Oil markets will open trading on Monday having recorded six weeks of gains across both major benchmarks, as tightening supplies bolster prices.
Brent Crude finished last week’s trading sessions at $86.24 per barrel – recording a $1.10 boost on Friday – while WTI Crude was up $1.27 at $82.82 per barrel, their highest levels since mid-April.
This follows top producers and OPEC+ members Saudi Arabia and Russia extending swingeing cuts of 1m barrels per day and 300,000 barrels per day respectively through September, raising concerns of undersupply in the market later this year.
It comes after consistent predictions of supply deficits in the second half of the year from OPEC and the International Energy Agency, with both organisations set to release their latest monthly reports on the market next week, which will predict pricing behaviour over the rest of the year.
As things currently stand, the IEA is forecasting a deficit of 2m barrels per day while OPEC is predicting a shortfall of 2.5m barrels per day, with the US unable to plug the gap due to marginal output increases.
Last week, the US Energy Information Administration revealed that the country’s crude oil inventory declined by a record 17m barrels last week as exports and refiners’ input of crude oil ramped up in the summer travel season.
Commerzbank analyst Carsten Fritsch said: “Assuming there are no downward revisions on the demand side, the supply deficit in the second half of the year is therefore likely to be at least as high as has been anticipated so far, which should continue to lend tailwind to oil prices.”
UBS expects Brent crude prices to trade in the $85 to $90 per barrel range over the coming months – largely stable at an elevated range – with scope for further rallies if OPEC makes more cuts.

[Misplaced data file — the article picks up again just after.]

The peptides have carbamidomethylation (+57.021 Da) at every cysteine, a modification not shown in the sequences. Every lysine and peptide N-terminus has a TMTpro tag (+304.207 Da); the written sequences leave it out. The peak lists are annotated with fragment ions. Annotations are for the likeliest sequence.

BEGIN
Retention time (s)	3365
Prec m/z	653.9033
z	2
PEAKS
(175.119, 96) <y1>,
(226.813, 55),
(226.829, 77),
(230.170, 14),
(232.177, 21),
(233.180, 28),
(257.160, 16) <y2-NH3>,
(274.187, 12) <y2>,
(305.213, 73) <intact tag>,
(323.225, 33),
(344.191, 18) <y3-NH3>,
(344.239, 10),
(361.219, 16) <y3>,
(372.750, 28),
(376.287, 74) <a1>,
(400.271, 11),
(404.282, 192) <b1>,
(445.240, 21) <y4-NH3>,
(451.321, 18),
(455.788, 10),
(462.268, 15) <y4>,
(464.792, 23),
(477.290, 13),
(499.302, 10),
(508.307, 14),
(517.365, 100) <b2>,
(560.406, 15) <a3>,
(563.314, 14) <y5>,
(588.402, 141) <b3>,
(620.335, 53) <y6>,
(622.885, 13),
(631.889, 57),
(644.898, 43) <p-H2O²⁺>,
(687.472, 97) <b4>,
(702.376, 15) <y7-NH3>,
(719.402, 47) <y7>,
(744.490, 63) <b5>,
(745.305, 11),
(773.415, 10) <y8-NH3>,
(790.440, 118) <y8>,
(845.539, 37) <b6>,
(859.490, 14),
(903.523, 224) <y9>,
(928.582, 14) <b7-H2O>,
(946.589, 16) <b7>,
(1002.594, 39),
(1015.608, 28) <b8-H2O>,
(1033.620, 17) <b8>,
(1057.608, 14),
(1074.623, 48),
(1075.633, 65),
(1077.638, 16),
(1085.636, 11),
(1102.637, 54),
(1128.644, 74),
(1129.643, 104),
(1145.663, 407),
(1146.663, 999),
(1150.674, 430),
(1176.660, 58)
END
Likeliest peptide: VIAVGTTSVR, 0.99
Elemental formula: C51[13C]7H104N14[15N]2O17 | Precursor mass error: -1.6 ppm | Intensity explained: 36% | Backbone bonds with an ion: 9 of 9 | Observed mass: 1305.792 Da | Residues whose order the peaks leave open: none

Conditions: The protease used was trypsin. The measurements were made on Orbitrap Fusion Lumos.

As for potential headwinds, Chinese crude imports could decline, having been elevated above domestic needs for the past two months.
There is also little sign of a robust recovery in European markets, with the Bank of England raising its interest rates to a 15-year peak this week at 5.25 per cent.
Separately, the British government has labelled its price cap on Russian oil as a success, with Kremlin income sliding 20 per cent between January and March 2023 compared to a year ago.
Independent research from the the Centre for Research on Energy and Clean Air has estimated that the price cap on crude oil is costing Russia around €160m per day.
Treasury lords minister Baroness Penn said: “The oil price cap is succeeding in its dual objectives – bearing down on Putin’s most lucrative source of revenues that could otherwise be used to fund his illegal war, while ensuring that vulnerable countries can continue to secure affordable oil.
“The oil price cap forms a critical part of the largest and most severe package of sanctions ever imposed on a major economy. We will continue to keep the pressure on Russia alongside our international partners.”
This follows the G7 collectively confirming plans to cap the price of Kremlin-backed seaborne oil and refined oil products in September 2022 following Russia’s invasion of Ukraine.